Why smoking can kill you - Slideshow
Statutory warnings on cigarette packs shouldn't be taken lightly.
Smoking does kill you, slowly and over several years.
Research studies link the harmful effects of smoking to cancer, especially of the lung, heart disease, and respiratory diseases like emphysema which slowly rot the lungs.
Parents who smoke expose their children to risk of SIDS (sudden infant death syndrome), respiratory diseases like asthma, and long-term behavioral and mental difficulties.
What are you inhaling?
Ever wondered what a cigarette contains?
Your regular ciggie plays host to over 4000 chemicals, some of which are life-threatening in their toxicity.
Cigarettes are a cocktail of poisonous gases, in other words, the 'tar' in the smoke.
The chemicals found in tar include benzene, arsenic, phenol, carbon monoxide, cadmium, cyanide, lead, methanol, naphthalene, nitrogen oxide, nicotine and acetone (also found in nail paint removers).
Short-term effects of smoking
As soon as they start puffing, smokers experience shortness of breath, excessive phlegm formation, coughing, wheezing etc.
Smoking continuously through the days also results in yellowing of teeth and tooth decay and the constant presence of smoke-filled, bad breath.
It also causes heartburn, stomach ulcers and dental problems like gum bleeding, mouth ulcers and (in women) the early onset of facial wrinkles.
But cigarettes kill slowly
But cigarettes kill slowly and the long-term dangers of smoking are deadly.
Nicotine raises blood pressure and makes blood clot easily. Carbon monoxide from tobacco smoke deoxygenates blood and encourages plaque formation on artery walls.
Blocked blood vessels result in gangrene (and subsequent amputations), low fitness, slow down in blood flow to skin, hands and feet and hikes risk of stroke and heart attack.
The "silent killer" from tobacco smoke is COPD - Chronic Obstructive Pulmonary Disease.
Most smokers do not realize that they are suffering from lung complications until is too late.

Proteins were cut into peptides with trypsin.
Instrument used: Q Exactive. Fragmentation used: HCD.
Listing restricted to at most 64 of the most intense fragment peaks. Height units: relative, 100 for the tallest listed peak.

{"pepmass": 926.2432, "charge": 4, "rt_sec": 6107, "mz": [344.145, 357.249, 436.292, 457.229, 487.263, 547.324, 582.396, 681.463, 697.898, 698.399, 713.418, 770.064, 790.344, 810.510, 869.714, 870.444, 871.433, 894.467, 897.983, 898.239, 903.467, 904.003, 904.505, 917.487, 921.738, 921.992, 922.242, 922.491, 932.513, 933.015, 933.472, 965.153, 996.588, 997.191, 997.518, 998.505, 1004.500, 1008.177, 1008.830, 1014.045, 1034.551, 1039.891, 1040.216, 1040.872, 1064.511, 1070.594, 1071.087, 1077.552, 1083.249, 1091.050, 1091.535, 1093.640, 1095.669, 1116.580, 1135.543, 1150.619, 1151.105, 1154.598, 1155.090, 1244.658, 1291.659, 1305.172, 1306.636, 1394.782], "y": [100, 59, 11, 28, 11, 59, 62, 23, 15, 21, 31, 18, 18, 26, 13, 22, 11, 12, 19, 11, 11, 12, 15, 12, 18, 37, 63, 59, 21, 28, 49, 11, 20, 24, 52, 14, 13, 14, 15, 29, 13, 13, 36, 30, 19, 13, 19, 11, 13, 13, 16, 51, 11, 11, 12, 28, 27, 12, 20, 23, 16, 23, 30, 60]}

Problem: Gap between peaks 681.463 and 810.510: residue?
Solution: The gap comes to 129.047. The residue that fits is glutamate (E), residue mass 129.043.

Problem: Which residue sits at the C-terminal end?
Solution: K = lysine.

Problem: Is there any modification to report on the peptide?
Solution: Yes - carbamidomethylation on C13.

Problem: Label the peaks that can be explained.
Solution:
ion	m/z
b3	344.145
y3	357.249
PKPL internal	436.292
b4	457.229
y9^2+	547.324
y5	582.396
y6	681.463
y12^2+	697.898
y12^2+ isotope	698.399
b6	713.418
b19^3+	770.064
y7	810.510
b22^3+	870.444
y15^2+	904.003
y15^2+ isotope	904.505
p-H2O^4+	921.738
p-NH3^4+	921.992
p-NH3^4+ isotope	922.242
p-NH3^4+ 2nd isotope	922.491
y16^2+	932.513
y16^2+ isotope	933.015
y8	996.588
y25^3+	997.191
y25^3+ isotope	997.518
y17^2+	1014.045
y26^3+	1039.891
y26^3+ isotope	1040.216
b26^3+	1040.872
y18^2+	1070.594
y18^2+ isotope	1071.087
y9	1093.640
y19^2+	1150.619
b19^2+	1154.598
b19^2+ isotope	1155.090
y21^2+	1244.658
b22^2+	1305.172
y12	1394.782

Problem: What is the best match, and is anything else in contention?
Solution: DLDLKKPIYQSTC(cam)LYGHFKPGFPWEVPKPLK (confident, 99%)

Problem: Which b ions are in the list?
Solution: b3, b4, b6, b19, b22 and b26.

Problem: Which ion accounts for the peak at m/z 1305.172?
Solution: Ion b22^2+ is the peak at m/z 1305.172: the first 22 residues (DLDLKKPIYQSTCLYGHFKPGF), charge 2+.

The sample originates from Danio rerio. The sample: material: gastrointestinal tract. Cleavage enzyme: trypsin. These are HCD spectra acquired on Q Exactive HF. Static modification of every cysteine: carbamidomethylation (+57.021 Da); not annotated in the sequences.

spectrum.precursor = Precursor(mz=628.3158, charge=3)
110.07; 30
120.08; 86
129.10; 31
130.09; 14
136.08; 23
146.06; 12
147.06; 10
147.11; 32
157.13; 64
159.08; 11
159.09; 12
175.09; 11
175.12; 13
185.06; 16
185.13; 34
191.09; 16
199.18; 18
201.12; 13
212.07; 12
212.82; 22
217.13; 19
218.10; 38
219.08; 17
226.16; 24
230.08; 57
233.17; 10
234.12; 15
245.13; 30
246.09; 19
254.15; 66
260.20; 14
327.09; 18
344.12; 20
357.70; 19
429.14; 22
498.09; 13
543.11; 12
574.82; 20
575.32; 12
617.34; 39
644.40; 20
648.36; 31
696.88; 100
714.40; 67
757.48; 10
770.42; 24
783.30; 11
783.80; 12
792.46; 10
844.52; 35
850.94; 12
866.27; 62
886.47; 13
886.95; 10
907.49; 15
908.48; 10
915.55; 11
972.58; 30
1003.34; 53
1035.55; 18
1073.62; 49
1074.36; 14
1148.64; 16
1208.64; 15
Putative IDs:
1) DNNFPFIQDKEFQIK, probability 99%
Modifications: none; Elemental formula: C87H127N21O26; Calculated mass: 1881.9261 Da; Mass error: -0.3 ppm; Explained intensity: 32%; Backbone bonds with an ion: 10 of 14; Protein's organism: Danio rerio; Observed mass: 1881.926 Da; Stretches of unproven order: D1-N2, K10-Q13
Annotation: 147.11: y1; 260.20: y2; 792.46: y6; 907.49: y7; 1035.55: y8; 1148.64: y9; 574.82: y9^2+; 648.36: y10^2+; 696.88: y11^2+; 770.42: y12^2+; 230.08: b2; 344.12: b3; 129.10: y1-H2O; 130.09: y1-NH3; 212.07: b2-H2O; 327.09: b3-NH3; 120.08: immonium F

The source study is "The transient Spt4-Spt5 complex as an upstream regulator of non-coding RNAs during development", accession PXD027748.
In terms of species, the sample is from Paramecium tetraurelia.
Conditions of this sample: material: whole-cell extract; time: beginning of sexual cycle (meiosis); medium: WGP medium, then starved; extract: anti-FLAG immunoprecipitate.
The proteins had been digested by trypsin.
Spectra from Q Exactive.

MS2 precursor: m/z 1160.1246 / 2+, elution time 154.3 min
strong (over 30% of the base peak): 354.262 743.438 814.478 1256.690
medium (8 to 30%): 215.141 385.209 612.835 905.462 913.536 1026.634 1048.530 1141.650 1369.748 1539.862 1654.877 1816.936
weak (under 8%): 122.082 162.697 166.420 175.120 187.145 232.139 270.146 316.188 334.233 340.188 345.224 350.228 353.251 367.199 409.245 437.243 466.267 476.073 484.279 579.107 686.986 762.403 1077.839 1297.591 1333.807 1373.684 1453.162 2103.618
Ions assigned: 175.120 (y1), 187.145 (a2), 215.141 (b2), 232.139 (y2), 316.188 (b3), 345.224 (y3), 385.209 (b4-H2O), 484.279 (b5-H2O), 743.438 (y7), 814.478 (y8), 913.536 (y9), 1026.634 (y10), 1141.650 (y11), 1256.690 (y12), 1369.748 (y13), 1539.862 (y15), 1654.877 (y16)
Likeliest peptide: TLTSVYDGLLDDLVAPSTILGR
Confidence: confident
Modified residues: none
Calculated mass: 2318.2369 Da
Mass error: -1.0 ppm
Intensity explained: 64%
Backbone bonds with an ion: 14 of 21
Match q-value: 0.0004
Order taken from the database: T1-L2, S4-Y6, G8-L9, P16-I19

COPD includes a host of debilitating diseases like chronic and asthmatic bronchitis and emphysema.
In addition, smoking also dangerously impacts the eyes, bones (increasing risk of osteoporosis), skin, stomach, accelerates macular degeneration and hampers reproductive ability.
Dangers of smoking in Women
Smoking is particularly dangerous for women since they have lesser lung capacity than their male counterparts, thus increasing their risk of respiratory complications.
Women smokers also put themselves at higher risk of osteoporosis, cancers such as of the cervix and vulva, and heart disease.
Smoking is also known to be responsible for irregular menstruation, infertility and early onset of menopause.
Smoking kills from the womb
Women smokers also put their children at increased risk of health complication, right from birth through life.
Chemicals from cigarettes reach the fetus through the blood stream.
Risks of smoking during pregnancy involve preterm delivery, low birth weight, miscarriage, and neonatal death.
Smoking kills from the womb
Nicotine levels in such newborns are often similar to those in adults.
Long-term effects in children include attention deficit disorders, other learning and behavioral disorders, disruptive behavior, and cot deaths (SIDS).
In women who smoke while taking oral contraceptives, the risk of stroke, heart attacks and other cardiovascular diseases increases a whopping ten fold!
Remember, smoking kills not only your health and well-being, but also that of others, including your children.
Don't take the cross-bones lightly.
Stub out that cigarette. Start to live healthy.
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